Finding your Ikigai

by Nov 11, 2019Uncategorized0 comments

There may not be enough jobs to feed our passions, but there are more than enough opportunities.

Japan has been basking in the glory of hosting an amazing Rugby World Cup event recently, and they’re likely to pull off another showstopper in 2020 when they host the Olympics.

I think it’s fitting that today I find inspiration in the Japanese concept of IKIGAI (eeky-guy). The translation is as close to “your reason for being” as you can get. Some refer to it as the reason for getting up in the morning, or your purpose in life. Whichever you choose, the underlying desire is to find meaning in your life.

Another way to understand IKIGAI is to experience it as that elusive ‘sweetspot’ integration of your passion in life, your talents, what the world needs and what people are prepared to pay you for.

The reason so many people find this elusive in a working world is the simple truth that business for many years has been less interested in your passions as they have been in your productivity. As soon as you break the chain and exclude people’s passions, the chance of experiencing IKIGAI are severely diminished. Does it really matter though?

According to the rate at which industries and organisations are changing to deal with a rapidly evolving world – one thing is for sure. We no longer live in a world of certainty. More now than ever, we need our talent to reach and possibly even exceed their potential. This only happens when you unlock people with the keys of IKIGAI.

What we need now are businesses and leaders/ managers who are prepared to see people not as ‘human resources’ but as whole beings that when unleashed, can be more creative, productive and engaged than ever before. By using a simple approach I call the EARL model in honour of one of my friends who I believe is a great example of IKIGAI in action, I believe managers can establish the right conditions for people to find their purpose at work and ultimately their IKIGAI.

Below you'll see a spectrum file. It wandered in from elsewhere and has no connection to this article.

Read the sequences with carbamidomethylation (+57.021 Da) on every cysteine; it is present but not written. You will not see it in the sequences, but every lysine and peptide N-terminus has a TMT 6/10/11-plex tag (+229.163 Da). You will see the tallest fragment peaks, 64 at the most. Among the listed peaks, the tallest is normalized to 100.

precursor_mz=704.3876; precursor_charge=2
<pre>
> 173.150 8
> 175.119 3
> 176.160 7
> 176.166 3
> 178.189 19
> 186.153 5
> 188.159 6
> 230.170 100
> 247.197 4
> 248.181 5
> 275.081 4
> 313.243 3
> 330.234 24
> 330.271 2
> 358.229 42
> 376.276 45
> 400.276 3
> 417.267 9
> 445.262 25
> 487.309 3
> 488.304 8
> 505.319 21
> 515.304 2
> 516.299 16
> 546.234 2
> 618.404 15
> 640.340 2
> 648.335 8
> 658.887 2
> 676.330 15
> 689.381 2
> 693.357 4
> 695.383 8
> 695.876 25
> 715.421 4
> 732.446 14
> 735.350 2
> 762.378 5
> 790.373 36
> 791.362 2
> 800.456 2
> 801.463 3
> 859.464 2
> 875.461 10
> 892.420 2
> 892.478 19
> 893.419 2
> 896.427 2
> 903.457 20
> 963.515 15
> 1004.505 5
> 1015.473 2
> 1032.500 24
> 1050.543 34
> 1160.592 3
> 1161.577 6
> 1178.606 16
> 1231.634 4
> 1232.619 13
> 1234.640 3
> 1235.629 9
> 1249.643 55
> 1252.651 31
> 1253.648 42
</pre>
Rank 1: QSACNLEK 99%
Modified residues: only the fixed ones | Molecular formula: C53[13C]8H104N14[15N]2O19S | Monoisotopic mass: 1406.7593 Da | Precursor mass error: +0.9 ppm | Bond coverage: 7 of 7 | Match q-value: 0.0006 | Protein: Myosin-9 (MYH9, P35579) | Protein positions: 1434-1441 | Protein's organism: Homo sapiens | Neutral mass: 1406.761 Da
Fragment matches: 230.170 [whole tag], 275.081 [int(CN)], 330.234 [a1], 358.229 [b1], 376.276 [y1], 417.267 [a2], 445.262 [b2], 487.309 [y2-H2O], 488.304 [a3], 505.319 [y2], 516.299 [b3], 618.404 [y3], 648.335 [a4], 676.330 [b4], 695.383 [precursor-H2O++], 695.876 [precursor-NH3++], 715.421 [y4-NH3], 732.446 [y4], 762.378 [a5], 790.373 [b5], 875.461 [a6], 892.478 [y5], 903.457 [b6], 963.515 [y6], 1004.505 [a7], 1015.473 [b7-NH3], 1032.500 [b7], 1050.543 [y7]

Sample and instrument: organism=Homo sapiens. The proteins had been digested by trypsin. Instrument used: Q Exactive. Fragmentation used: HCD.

Here are the main elements of the EARL model.

  • EMPATHISE – develop a deep understanding of people in your teams, or around you to connect with what they see as important in life.
  • APPRECIATE – show gratitude and respect for the talents that people have and seek out where you can enhance these. Focus on the positive value and impacts as opposed to trying to fix the weaknesses.
  • RECOGNISE – at every opportunity, recognise people for their efforts. Success and failure may appear absolute, but experience and learning can offer richer rewards beyond a result when you take time out to say “well done” – “thank you” – “good effort”.
  • LISTEN – apply non-judgmental listening to create the space for people to speak freely and safely. Apply listening that is caring and genuine for the sake of learning.

I am fascinated by the prospect of reaching a state of IKIGAI. As I’ve been told before, there are two great days in your life. The day you are born and the day you find out why. What’s your why? What’s your IKIGAI?